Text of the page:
Winter Is Coming

SPRING 2017
Brandon
S.
Nuclear Science and Engineering

"California native picks MIT for the beautiful Boston weather.”

This is a headline that you will never see in an MIT advertising brochure. Whenever I go back home to visit family in sunny SoCal, the most common reaction I get from people when I tell them I go to school here is, “Ooooh, so you live in Boston...it's cold there isn't it??”

Yes. In case you didn't know, I'd just like to make a public service announcement to everyone living on the West Coast: It does indeed get cold In Boston.

My first winter in New England was the winter of 2010/2011, one of the multiple “snowmageddon” years since I moved to the opposite coast. I remember it vividly because I lived off campus and walked to lab every day.

Imagine this scene—a shivering California Surfer Boy, wearing two pairs of socks, an old pair of (leaky) sneakers, two T-shirts, and both of the sweatshirts he owned, trudging through a few feet of snow to get to lab. Sounds miserable, right? Well, sort of. But I also kind of liked it.

By now, you've probably written me off as a crazy person. But hear me out. There's a growing body of research suggesting that cold might actually good for usThe basic idea is that our metabolism is linked to our environment, and that being in a colder environment speeds our metabolism. This uptick in metabolism burns calories, similar to exercise, and can help prevent obesity. There's an “extreme weather athlete” I started following named Wim Hof, who regularly performs ridiculous feats of cold weather endurance, such as swimming 50 meters under a sheet of ice wearing nothing but a speedo and goggles (you should Google this, by the way—it's nuts).

My own personal experience with cold is that I'm much more productive when the weather is frigid outside. Looking over my lab logbook over my grad school career, it strikes me that there are noticeable spikes in activity between February and April every year. I don't think this is due to simply staying at the lab longer because I don't want to go outside. There's something to do with the cold that sharpens my focus.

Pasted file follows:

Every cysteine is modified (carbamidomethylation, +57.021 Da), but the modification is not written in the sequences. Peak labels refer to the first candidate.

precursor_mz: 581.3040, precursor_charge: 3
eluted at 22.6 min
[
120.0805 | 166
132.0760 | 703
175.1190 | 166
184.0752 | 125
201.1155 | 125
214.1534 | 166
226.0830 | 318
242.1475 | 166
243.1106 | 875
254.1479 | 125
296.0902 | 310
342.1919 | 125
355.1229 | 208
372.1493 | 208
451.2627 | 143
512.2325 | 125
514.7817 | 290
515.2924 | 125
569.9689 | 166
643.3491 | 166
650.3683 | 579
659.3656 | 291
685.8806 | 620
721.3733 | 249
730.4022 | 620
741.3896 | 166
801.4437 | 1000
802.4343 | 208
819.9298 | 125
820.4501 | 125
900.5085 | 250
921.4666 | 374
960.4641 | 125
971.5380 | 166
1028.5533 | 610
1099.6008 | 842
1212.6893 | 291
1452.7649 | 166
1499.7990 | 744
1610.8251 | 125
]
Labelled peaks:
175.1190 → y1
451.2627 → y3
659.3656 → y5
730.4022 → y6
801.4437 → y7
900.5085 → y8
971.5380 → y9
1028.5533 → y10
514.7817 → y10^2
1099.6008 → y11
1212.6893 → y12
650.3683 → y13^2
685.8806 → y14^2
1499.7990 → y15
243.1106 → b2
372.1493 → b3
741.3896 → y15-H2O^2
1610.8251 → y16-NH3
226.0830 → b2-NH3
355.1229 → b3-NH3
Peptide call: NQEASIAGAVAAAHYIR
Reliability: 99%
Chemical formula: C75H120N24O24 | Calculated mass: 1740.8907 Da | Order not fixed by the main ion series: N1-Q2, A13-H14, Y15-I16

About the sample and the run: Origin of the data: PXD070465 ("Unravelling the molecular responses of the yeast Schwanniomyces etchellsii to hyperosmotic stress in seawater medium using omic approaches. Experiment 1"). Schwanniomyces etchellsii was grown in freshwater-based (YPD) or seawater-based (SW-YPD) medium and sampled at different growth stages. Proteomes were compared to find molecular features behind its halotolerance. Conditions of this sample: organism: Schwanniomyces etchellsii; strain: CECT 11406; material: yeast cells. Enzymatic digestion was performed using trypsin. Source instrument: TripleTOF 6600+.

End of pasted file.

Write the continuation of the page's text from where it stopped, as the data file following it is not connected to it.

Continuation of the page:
Besides making me feel more productive, the snow is just plain fun. Even after calling Boston my home for the past 6 years and seeing more than my share of snow, it's still a magical experience to go walking outside during or just after a heavy snowfall.

The real reason I love the cold, however is that it makes me feel like a badass. Don't get me wrong, I still love going back to California to visit family and frolic in the eternal sunshine. In SoCal, the weather is nice. But it's nice Every. Single. Day. You lose perspective and stop appreciating it. You start getting soft. In undergrad (which was also in SoCal), all it took for people to totally lose their minds was a few raindrops falling from the sky in 50 degree weather.

Walking (or biking) to lab in the winter isn't just a simple act of tranportation, it's an act of defiance against the elements. Maybe I'm just a masochist, but it feels really good to wage my one-man war against the weather. Take that cold, I didn't freeze to death on the way to lab!

The trick to dealing with New England winters is to embrace them. One of my favorite times to run is at night, in the winter, especially after a fresh snowfall. I distinctly remember a run a few years ago on a particularly cold night in mid-January. It was around 8pm, and most normal people were back home in their warm apartments. But not me. I was out along the esplanade of the Charles River basin, soaking up the silent beauty of my surroundings. I had the entire Esplanade to myself, and everything seemed to be frozen in time.

After crossing the Mass Ave. bridge on my way back home, I encountered another solitary runner, waging his own private battle against the frigid conditions. As we both waited at the corner for the stoplight to change, we made eye contact. “Damn, it's pretty cold out here!” my compatriot exclaimed as the light changed. Without another word, we nodded at each other and went our separate ways, into the freezing night.